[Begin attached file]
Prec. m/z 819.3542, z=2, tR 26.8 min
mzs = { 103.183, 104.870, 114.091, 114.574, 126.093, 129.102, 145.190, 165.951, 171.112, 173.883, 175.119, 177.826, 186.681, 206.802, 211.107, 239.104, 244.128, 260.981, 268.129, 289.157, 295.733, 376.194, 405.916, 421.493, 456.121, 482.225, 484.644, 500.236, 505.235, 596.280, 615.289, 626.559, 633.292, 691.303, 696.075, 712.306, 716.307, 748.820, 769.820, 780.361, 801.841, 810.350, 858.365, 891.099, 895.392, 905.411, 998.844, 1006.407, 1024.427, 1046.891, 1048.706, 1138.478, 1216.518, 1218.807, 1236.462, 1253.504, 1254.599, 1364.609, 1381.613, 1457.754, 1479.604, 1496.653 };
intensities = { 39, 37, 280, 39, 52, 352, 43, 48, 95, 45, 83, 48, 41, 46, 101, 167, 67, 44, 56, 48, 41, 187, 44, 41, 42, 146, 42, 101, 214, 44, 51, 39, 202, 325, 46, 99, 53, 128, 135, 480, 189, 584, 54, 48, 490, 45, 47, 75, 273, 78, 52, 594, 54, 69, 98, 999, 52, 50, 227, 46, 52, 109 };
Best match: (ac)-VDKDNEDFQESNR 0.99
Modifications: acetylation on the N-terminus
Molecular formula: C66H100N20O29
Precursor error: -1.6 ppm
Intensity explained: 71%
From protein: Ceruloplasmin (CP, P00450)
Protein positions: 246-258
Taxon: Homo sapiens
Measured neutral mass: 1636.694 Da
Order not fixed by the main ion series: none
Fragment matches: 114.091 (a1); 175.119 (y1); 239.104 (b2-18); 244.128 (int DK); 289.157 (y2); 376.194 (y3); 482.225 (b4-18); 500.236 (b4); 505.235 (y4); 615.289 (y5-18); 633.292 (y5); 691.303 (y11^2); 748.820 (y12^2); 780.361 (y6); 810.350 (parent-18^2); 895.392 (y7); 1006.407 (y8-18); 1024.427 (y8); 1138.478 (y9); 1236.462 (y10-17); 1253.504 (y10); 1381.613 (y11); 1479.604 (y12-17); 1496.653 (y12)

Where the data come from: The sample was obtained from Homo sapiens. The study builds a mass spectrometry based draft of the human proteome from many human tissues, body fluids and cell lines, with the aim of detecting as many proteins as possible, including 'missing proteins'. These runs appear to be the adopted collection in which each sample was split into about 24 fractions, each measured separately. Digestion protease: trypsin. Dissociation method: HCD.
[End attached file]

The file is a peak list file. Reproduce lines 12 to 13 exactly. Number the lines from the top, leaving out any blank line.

Measured neutral mass: 1636.694 Da
Order not fixed by the main ion series: none